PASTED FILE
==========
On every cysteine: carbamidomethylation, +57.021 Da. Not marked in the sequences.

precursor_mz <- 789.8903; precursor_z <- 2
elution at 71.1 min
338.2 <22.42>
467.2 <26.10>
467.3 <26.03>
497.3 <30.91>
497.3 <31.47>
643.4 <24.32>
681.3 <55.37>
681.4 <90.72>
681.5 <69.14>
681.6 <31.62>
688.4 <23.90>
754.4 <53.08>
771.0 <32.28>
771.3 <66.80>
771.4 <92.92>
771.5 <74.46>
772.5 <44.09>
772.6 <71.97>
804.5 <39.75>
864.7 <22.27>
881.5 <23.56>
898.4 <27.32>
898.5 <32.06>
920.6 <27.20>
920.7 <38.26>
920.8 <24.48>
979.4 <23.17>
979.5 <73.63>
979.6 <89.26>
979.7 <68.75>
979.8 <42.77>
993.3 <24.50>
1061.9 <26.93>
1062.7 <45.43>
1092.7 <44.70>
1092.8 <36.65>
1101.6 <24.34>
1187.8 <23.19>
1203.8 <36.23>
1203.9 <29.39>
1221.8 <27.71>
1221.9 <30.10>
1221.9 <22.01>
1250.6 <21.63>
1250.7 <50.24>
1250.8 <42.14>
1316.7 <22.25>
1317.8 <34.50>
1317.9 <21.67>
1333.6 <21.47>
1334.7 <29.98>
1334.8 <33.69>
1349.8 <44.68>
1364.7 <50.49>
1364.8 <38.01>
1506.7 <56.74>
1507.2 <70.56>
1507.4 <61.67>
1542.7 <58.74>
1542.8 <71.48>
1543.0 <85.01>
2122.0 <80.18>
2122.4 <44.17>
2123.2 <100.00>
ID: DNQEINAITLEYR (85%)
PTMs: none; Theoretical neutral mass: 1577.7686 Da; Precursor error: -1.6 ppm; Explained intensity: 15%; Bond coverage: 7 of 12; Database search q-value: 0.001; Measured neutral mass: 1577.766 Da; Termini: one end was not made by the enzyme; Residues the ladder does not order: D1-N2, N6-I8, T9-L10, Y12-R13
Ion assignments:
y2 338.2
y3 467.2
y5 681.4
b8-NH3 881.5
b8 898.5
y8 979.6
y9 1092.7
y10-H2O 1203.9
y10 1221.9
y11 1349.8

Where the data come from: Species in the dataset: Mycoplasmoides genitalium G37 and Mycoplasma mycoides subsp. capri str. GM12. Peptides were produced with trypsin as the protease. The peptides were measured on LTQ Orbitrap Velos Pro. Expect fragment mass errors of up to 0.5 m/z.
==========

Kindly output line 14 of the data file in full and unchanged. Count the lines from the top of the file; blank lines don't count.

688.4 <23.90>